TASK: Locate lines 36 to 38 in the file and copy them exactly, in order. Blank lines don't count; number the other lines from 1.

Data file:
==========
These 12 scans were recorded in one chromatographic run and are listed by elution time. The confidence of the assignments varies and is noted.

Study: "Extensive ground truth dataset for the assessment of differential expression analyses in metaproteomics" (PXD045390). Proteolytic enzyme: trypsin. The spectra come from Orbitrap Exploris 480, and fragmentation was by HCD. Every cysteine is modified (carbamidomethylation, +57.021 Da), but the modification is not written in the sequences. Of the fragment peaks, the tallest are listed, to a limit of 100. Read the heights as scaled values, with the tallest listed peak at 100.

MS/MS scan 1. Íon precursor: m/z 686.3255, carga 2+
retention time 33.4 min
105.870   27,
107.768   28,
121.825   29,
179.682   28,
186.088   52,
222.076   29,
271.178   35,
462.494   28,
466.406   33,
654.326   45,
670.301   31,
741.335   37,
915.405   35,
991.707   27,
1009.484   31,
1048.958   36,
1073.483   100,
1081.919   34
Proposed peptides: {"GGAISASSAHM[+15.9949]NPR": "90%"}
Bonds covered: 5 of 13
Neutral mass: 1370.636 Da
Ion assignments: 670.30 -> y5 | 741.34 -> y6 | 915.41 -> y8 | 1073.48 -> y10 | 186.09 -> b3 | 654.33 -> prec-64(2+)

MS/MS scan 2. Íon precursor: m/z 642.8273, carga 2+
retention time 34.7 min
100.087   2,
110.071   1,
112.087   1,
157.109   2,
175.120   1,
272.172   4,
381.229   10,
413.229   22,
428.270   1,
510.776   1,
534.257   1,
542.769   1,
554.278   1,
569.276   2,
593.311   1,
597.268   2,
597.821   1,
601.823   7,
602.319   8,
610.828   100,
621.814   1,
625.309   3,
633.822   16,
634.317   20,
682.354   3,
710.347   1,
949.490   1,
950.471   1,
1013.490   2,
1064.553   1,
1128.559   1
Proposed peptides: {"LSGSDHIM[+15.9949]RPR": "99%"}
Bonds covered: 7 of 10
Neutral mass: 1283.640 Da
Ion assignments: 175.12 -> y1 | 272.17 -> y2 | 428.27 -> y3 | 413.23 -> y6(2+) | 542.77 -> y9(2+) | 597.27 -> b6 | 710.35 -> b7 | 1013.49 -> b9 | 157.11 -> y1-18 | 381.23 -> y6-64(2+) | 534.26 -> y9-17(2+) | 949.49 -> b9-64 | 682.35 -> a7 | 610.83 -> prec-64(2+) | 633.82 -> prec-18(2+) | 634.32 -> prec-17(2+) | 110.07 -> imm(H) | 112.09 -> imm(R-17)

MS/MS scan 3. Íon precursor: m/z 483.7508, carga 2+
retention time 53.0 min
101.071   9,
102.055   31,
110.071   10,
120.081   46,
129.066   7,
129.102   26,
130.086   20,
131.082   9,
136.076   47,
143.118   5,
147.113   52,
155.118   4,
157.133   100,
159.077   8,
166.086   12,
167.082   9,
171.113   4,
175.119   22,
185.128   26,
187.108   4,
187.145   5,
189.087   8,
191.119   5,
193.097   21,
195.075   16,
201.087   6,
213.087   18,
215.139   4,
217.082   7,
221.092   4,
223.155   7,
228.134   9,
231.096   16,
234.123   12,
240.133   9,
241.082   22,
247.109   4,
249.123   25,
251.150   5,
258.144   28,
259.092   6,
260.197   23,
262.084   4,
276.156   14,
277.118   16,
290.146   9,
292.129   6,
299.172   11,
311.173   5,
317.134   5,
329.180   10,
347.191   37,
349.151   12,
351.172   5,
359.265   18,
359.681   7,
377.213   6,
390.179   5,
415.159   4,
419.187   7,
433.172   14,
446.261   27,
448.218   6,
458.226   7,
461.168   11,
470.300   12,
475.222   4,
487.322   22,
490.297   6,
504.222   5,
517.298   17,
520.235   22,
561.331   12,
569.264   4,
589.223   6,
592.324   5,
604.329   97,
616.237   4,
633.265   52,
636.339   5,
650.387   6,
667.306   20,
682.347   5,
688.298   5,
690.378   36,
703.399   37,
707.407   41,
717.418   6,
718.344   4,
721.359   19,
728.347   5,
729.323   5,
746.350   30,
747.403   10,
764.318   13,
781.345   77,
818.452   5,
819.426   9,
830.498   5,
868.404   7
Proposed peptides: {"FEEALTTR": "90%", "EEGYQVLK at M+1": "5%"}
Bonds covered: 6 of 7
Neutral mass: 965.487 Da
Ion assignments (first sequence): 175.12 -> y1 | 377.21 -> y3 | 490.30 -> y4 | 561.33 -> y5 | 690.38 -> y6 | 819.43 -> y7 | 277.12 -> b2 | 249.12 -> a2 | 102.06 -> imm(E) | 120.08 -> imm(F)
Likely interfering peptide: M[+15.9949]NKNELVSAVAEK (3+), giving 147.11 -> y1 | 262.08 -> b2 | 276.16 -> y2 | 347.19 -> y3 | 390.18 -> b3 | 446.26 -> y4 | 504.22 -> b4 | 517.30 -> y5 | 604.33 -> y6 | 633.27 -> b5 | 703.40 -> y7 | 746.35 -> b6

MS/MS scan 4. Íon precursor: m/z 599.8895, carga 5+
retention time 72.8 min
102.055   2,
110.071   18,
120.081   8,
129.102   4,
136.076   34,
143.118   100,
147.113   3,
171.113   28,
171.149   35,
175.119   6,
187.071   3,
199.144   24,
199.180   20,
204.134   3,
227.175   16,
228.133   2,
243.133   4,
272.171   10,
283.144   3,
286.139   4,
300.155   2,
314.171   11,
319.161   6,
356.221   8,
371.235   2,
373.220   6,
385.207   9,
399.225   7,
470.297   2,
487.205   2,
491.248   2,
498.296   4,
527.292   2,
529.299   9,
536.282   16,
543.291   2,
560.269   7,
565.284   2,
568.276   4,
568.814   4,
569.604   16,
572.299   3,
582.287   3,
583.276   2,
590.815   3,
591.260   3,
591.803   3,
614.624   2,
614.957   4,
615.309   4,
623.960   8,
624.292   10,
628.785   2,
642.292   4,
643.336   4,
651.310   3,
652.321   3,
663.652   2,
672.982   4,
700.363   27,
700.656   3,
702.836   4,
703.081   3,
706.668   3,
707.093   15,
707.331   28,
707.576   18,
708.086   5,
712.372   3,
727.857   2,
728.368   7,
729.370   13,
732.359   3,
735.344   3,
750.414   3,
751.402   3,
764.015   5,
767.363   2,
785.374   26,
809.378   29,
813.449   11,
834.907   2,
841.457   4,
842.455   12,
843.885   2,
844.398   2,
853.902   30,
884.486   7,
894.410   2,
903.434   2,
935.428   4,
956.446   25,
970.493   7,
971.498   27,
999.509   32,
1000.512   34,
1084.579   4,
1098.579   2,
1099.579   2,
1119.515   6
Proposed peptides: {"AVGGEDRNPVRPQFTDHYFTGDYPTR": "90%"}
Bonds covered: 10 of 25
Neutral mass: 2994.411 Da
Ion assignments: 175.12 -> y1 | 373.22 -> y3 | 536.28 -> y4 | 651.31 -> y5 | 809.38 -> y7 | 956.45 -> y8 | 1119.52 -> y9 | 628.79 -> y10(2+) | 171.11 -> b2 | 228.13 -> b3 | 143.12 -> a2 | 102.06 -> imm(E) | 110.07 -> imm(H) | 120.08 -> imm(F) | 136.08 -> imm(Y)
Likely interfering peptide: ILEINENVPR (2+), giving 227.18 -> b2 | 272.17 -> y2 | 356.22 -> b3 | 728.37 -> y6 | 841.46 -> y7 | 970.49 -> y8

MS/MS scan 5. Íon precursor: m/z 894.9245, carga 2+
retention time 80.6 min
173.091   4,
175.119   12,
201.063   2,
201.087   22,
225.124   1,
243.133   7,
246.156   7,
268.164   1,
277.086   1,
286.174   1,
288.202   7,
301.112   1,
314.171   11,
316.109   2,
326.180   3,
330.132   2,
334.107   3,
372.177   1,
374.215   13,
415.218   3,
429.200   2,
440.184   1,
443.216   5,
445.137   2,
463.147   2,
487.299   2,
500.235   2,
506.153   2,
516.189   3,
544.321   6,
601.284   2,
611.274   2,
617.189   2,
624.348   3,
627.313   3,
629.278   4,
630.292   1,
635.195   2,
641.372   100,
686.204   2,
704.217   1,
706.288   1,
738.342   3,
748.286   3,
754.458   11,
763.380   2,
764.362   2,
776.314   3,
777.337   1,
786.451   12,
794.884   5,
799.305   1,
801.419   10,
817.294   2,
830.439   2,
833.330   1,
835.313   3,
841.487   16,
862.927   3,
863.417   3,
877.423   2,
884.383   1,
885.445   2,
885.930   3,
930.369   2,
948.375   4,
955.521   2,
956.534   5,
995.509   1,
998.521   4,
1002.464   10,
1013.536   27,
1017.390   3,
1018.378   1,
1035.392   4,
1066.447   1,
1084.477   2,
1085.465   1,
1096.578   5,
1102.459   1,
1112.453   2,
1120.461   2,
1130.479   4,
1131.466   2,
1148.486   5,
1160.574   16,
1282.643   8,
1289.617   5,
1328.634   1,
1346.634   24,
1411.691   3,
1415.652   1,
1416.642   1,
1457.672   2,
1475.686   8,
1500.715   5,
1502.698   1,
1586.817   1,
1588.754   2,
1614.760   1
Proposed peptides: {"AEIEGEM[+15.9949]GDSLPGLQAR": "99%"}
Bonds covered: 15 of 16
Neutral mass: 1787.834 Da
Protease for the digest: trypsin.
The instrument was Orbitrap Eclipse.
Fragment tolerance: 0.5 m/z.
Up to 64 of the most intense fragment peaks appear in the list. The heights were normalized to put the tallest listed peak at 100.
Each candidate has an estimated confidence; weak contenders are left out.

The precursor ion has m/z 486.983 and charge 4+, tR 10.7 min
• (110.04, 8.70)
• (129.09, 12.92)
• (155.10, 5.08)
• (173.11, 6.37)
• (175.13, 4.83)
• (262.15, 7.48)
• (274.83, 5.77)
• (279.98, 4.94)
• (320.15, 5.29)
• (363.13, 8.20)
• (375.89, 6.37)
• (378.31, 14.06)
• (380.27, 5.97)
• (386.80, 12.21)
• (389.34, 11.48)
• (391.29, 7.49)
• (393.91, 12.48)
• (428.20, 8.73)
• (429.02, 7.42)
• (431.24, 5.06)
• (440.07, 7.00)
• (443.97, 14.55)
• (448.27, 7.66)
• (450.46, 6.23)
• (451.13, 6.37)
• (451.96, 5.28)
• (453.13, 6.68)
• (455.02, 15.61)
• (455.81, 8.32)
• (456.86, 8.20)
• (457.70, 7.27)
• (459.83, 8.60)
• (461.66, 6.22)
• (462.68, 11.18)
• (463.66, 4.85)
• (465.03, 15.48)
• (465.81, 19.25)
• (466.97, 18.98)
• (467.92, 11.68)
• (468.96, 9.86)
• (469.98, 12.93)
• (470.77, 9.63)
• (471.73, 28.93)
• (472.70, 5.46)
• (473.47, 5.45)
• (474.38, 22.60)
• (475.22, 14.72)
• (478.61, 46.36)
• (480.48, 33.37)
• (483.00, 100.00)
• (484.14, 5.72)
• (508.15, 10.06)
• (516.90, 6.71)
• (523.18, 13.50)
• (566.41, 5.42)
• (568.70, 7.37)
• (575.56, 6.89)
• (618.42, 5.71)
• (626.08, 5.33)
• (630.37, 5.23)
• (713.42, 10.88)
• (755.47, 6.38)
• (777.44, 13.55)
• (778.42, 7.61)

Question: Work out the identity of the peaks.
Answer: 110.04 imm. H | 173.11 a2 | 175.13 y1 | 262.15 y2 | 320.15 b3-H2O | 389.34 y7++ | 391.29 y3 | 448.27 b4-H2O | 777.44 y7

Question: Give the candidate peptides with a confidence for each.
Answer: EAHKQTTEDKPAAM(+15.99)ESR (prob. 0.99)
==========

413.229   22,
428.270   1,
510.776   1,